While running through the station with my bags I began to feel weak. Like someone who had been sick for a month and had barely eaten in the last few days due to nauseous. Up to this point, I had been minorly ill for about a month straight. One ailment jumped to another and then another. I was rarely sick enough to stay in the hotel room, but a general feeling of crappiness followed me around.

After missing our train we had to go through the hellish process of waiting in lines, I mean elbowing our way through lines, to get our ticket refund and check other train options. While waiting in line I started to feel dizzy and flush, tell-tale signs that I was about to throw up. Somehow PZ rallied together the energy to fight her way through the lines, even though she’d been sick all day, and I just sat in a heap on the floor “gaurding the bags” and clinging on to my barf bag for dear life. (I never did actually barf. Stupid naucea.)

Eventually PZ returned with our refund and the message that we didn’t have a chance to make it on a single train from this station today. At this point I turned into a blubbering pile of tears and mumbled things like, “I’m soooo tired of being sick,” “What are we going to doooooo?” and “I want my mommmmmyyyy” (Don’t remember if I said the last one aloud or not.)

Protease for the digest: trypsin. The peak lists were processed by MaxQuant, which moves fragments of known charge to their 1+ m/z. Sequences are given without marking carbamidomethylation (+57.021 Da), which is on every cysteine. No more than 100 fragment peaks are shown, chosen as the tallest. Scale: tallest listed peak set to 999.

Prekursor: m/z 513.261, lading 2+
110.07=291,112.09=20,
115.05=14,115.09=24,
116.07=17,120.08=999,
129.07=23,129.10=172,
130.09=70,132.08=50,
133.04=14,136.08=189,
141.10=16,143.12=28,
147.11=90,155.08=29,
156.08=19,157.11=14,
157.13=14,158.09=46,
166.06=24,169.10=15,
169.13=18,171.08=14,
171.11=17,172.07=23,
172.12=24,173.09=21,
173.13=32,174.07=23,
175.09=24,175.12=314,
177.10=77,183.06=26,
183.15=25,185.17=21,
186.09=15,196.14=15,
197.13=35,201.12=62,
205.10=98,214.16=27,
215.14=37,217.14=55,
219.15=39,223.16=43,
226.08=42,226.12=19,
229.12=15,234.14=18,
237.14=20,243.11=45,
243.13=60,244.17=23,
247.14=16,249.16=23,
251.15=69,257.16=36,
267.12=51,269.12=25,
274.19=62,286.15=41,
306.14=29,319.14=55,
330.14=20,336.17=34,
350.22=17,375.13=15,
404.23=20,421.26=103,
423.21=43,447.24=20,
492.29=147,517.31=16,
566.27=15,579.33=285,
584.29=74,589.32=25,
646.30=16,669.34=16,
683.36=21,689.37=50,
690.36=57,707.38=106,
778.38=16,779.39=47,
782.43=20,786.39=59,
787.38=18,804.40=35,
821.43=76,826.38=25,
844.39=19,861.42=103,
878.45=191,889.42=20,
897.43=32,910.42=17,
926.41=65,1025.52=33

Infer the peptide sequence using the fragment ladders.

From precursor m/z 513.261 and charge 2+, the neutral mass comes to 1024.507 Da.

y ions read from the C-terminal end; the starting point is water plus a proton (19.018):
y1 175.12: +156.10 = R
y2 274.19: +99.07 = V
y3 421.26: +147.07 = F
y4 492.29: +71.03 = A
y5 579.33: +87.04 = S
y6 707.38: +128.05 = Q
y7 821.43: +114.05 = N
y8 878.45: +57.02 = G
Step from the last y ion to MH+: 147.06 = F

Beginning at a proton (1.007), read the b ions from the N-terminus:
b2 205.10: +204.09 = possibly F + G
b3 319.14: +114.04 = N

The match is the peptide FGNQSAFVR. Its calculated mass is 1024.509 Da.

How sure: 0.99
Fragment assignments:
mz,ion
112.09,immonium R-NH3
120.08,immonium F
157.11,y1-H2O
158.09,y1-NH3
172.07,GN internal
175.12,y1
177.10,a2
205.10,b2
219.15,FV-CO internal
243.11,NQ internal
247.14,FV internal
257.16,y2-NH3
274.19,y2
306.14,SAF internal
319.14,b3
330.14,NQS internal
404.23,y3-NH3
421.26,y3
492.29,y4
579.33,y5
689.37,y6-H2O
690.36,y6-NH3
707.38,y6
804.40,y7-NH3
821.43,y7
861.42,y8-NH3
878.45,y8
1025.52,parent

We decided to try the train station in Varanasi only to find out that it closed at 2 PM on Sundays. And what time did we arrive there? 2 PM! Worst day ever. So we did the only thing we could do. We checked into a hotel for the night. If there’s any silver lining in this story it’s that we sprung for a room with AC and a TV and spent the rest of the night convalescing.

The next morning we went to the train station and learned that we would not be able to leave for Darjeeling until the next day. Screw that! We wanted out of Varanasi ASAP. And so began our journey to Nepal…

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This entry was posted in India and tagged , by Kelsi. Bookmark the permalink.

About Kelsi

I'm a 20-something girl with a penchant for travel and a love of food. I'm prone to outdoor adventures, laughs over beers and photography missions. I write about my journeys on my blog, Some Sojourns, and on the Vayable Blog.

One thought on “Varanasi: Funeral Crashing and Public Displays of Emotion

  1. Pingback: 5 Things I Hate About Travel | Some Sojourns